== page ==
LANGUAGE CONTACT AS A SIGNIFICANT SOCIAL PHENOMENON IN TEACHING ENGLISH
Турмаханова Перуза Паманшаевна
№110 жалпы орта мектебінің ағылшын тілі пәні мұғалімі
Languages, like cultures, are rarely sufficient unto themselves. The necessities of intercourse bring the speakers of one language into direct or indirect contact with those of neighboring or culturally dominant languages. The intercourse may be friendly or hostile. It may move on the humdrum plane of business and trade relations or it may consist of a borrowing or interchange of spiritual goods—art, science, religion. It would be difficult to point to a completely isolated language or dialect, least of all among the primitive peoples.
The tribe is often so small that intermarriages with alien tribes that speak other dialects or even totally unrelated languages are not uncommon. It may even be doubted whether intermarriage, intertribal trade, and general cultural interchanges are not of greater relative significance on primitive levels than on our own. Whatever the degree or nature of contact between neighboring peoples, it is generally sufficient to lead to some kind of linguistic interinfluencing.
Frequently the influence runs heavily in one direction. The language of a people that is looked upon as a center of culture is naturally far more likely to exert an appreciable influence on other languages spoken in its vicinity than to be influenced by them.
Chinese has flooded the vocabularies of Corean, Japanese, and Annamite for centuries, but has received nothing in return. In the western Europe of medieval and modern times French has exercised a similar, though probably a less overwhelming, influence.
English borrowed an immense number of words from the French of the Norman invaders, later also from the court French of Isle de France, appropriated a certain number of affixed elements of derivational value (e.g., -ess of princess, -ard of drunkard, -ty of royalty), may have been somewhat stimulated in its general analytic drift by contact with French, and even allowed French to modify its phonetic pattern slightly (e.g., initial v and j in words like veal and judge; in words of Anglo-Saxon origin v and j can only occur after vowels, e.g., over, hedge). But English has exerted practically no influence on French.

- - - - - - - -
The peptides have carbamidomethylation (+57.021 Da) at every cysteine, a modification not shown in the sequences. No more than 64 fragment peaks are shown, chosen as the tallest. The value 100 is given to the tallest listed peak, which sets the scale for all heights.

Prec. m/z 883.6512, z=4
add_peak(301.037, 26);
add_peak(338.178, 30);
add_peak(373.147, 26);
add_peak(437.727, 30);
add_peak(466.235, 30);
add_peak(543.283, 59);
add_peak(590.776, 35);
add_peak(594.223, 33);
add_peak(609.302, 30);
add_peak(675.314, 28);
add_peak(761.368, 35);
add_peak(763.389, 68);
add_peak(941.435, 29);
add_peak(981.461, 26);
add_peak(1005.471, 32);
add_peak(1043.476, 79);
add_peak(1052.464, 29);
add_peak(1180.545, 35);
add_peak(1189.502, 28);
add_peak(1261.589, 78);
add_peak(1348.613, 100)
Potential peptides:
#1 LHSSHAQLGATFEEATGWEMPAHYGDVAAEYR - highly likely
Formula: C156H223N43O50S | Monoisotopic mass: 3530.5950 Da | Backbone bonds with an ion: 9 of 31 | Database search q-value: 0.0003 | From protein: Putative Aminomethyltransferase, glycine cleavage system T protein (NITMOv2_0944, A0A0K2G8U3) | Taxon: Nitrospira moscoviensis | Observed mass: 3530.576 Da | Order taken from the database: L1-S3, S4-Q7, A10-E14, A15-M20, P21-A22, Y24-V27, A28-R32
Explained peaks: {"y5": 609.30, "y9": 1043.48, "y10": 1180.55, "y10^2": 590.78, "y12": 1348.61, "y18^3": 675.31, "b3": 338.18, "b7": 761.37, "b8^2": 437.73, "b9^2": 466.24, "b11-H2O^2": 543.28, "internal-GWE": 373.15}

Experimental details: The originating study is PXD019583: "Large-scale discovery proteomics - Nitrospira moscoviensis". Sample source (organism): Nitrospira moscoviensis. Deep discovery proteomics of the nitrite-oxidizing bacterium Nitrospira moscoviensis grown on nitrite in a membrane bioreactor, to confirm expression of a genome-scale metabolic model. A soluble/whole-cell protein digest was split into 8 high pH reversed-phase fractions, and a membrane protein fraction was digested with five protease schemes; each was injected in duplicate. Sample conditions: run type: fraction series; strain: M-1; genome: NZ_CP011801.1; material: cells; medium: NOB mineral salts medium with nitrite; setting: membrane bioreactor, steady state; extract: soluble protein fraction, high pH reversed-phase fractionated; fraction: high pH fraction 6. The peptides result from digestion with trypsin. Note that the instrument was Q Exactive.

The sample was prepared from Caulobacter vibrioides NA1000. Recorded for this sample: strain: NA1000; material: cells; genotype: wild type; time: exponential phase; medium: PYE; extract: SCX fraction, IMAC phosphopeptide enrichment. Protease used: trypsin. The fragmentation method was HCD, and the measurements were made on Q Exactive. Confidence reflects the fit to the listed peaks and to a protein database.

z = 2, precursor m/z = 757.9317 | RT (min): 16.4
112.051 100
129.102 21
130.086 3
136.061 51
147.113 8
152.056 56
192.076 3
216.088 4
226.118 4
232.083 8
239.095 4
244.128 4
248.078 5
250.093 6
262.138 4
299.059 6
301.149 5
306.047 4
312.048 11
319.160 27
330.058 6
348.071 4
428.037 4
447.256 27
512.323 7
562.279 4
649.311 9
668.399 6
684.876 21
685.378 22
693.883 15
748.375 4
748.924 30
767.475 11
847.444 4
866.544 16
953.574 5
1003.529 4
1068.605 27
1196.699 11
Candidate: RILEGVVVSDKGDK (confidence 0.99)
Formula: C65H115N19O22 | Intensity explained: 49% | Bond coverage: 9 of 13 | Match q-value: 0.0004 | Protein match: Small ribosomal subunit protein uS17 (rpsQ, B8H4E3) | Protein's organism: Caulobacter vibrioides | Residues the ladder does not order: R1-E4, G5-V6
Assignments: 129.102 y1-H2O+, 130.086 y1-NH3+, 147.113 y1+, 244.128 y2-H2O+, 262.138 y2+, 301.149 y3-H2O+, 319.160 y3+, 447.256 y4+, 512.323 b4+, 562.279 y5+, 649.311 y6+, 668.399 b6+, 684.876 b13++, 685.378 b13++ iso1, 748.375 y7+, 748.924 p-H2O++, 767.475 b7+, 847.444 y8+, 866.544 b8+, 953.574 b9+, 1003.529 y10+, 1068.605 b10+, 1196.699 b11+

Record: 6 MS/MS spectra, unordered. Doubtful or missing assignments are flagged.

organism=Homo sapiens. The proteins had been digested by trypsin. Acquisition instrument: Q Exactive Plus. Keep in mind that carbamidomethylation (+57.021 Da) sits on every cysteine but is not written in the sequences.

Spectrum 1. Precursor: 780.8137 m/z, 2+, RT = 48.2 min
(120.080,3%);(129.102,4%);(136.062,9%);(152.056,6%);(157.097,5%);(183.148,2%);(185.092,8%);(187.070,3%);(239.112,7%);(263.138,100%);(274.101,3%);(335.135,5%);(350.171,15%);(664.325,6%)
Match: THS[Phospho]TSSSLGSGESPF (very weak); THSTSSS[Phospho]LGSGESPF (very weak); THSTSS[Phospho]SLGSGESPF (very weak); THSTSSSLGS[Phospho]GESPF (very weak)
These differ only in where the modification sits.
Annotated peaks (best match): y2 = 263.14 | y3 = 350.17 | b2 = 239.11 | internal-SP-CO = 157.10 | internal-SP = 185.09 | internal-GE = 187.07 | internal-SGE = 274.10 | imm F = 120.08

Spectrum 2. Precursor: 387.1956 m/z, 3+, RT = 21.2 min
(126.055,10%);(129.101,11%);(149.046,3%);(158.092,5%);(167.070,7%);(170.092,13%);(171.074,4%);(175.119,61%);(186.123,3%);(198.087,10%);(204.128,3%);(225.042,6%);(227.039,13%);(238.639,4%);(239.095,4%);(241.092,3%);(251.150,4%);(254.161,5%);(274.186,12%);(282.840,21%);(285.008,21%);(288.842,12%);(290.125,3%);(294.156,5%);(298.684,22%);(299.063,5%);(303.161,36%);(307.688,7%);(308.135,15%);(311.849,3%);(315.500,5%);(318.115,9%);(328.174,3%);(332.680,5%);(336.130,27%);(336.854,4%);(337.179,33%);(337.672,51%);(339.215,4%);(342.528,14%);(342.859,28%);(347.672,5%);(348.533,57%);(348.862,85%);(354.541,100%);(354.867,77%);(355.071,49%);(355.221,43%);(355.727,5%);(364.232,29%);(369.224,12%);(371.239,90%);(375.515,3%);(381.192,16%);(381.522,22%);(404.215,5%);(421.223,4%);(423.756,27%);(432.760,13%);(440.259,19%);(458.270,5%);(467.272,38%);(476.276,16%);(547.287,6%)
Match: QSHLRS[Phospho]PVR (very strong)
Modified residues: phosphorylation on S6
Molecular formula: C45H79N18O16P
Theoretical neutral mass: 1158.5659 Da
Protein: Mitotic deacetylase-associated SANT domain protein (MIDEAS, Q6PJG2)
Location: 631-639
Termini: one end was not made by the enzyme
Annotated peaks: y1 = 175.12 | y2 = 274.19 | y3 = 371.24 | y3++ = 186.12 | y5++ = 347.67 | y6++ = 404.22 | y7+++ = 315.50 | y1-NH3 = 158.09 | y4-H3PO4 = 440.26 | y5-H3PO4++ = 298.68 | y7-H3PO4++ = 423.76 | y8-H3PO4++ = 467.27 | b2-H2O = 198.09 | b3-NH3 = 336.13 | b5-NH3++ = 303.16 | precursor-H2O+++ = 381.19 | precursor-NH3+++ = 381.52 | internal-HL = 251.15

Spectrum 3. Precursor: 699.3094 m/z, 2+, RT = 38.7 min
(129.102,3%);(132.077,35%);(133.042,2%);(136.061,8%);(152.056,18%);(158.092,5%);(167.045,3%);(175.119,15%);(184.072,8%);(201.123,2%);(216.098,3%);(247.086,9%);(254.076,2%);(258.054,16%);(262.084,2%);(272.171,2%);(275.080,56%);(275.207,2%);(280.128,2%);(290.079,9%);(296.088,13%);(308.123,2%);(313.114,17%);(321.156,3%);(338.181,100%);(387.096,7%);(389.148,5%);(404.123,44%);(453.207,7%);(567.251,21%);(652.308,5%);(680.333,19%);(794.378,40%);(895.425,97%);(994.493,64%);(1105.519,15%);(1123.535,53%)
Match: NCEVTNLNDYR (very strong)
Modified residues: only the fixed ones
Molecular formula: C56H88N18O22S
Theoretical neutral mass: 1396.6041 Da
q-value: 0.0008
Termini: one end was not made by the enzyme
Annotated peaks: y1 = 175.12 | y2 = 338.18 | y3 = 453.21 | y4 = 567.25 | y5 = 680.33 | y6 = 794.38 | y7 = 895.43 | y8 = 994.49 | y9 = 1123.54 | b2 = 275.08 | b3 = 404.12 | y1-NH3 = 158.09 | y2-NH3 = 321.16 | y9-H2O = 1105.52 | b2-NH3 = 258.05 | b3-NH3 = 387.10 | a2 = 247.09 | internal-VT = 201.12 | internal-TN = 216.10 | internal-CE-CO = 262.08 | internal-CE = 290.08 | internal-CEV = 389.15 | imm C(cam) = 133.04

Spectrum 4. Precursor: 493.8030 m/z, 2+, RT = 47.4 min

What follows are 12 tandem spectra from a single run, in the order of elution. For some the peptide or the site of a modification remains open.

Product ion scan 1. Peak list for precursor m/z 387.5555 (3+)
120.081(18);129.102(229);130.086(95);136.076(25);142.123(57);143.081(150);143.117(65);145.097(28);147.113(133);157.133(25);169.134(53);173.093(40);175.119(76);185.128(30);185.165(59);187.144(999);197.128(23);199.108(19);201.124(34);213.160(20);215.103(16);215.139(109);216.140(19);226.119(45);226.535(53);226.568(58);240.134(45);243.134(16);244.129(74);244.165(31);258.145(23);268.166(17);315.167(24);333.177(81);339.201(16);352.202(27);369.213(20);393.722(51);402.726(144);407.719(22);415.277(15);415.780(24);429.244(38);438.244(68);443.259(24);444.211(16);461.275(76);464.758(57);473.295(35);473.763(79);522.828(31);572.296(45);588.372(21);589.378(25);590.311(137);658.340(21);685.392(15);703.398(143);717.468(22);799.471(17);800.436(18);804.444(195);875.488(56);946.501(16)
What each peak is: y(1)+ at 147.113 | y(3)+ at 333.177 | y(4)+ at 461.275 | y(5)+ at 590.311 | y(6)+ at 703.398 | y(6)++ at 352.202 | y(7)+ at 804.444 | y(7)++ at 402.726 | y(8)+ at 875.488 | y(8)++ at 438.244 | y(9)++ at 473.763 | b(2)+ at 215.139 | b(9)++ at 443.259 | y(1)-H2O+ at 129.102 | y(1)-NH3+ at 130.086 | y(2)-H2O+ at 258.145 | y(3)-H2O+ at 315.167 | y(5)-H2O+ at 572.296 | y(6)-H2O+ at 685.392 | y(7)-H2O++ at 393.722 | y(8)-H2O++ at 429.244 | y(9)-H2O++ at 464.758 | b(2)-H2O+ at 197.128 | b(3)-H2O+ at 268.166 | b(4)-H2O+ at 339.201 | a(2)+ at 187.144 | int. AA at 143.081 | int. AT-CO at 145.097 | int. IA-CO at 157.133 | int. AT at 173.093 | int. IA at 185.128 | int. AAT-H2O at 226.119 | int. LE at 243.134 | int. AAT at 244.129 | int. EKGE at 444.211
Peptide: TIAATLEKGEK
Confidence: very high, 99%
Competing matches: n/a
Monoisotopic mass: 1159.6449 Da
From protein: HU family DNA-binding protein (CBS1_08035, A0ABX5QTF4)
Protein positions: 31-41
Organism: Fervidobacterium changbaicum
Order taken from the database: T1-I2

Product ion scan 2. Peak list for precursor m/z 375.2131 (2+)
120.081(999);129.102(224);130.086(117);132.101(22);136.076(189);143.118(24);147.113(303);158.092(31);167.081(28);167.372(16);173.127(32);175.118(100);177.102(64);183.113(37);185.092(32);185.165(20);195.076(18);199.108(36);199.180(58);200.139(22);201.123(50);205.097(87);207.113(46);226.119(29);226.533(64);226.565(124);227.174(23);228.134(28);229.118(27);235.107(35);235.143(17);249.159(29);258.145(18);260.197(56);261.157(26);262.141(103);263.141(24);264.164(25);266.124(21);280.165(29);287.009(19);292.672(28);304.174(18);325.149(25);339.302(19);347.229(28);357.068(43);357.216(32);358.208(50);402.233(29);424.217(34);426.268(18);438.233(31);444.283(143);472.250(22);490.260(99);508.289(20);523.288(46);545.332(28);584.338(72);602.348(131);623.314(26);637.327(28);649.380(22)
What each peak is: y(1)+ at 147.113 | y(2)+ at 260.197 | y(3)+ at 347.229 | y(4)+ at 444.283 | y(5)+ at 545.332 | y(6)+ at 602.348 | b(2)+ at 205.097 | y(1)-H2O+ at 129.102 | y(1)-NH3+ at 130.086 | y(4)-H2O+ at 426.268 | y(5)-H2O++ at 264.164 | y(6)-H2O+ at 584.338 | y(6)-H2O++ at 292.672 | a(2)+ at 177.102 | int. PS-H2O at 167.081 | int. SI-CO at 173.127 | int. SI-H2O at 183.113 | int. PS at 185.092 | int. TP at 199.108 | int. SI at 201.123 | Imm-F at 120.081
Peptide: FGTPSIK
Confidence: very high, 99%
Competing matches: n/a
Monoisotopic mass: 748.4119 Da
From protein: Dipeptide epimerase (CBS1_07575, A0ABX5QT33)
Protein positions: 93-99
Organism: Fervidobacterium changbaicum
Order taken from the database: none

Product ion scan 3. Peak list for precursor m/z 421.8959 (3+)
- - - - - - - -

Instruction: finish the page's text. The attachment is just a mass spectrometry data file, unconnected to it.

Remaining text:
It is often the case that a word is borrowed by several languages, not just by one. Such words usually convey concepts which are significant in the field of com¬munication. Many of them are of Latin and Greek origin.
Most names of sciences are international (e. g. philosophy, mathematics, physics, chemistry, biology, medicine, linguistics, lexicology). There are also numerous terms of art in this group: music, theatre, drama, tragedy, comedy, artist, primadonna, etc.; and the sports terms: football, volley-ball, baseball, hockey, cricket, rugby, tennis, golf, etc. It is quite natural that political terms frequently oc¬cur in the international group of borrowings: politics, policy, revolution, progress, democracy, communism, anti-militarism. 20th century scientific and technological advances brought a great number of new international words: atomic, antibiotic, radio, television, sputnik (a Russian borrowing). Fruits and foodstuffs imported from exotic coun¬tries often transport their names too and become inter¬national: coffee, cocoa, chocolate, banana, mango, avocado, grapefruit, etc.
The similarity of such words as the English “son”, the German “Sohn” and the Russian “сын” should not lead one to the quite false conclusion that they are international words. They represent the Indo-European group of the native element in each respec¬tive language and are cognates, i. e. words of the same etymological root, and not borrowings.
The words originating from the same etymological source, but differing in phonemic shape and in meaning are called etymological doublets [1, p.75-80].
They may enter the vocabulary by different routes. Some of these pairs consist of a native word and a borrowed word: “shrew”, n. (E.) – “screw”, n. (Sc.). Others are represented by two borrowings from dif¬ferent languages: “canal” (Lat.) - “channel” (Fr.), “captain” (Lat.) — “chieftain” (Fr.). Still others were borrowed from the same language twice, but in different periods: “travel” (Norm. Fr.) - “tra¬vail" (Par. Fr.), “cavalry” (Norm. Fr.) - “chivalry” (Par. Fr.), “gaol” (Norm. Fr.) - “jail” (Par. Fr.).
A doublet may also consist of a shortened word and the one from which it was derived: “history” - “story”, “fantasy” - “fancy”, “defence” - “fence”, “shadow” - “shade”.
Etymological triplets (i. e. groups of three words of common root) occur rarer, but here are at least two ex¬amples: “hospital” (Lat.) — “hostel” (Norm. Fr.) — “hotel” (Par. Fr.), “to capture” (Lat.) — “to catch” (Norm. Fr.) — “to chase” (Par. Fr.).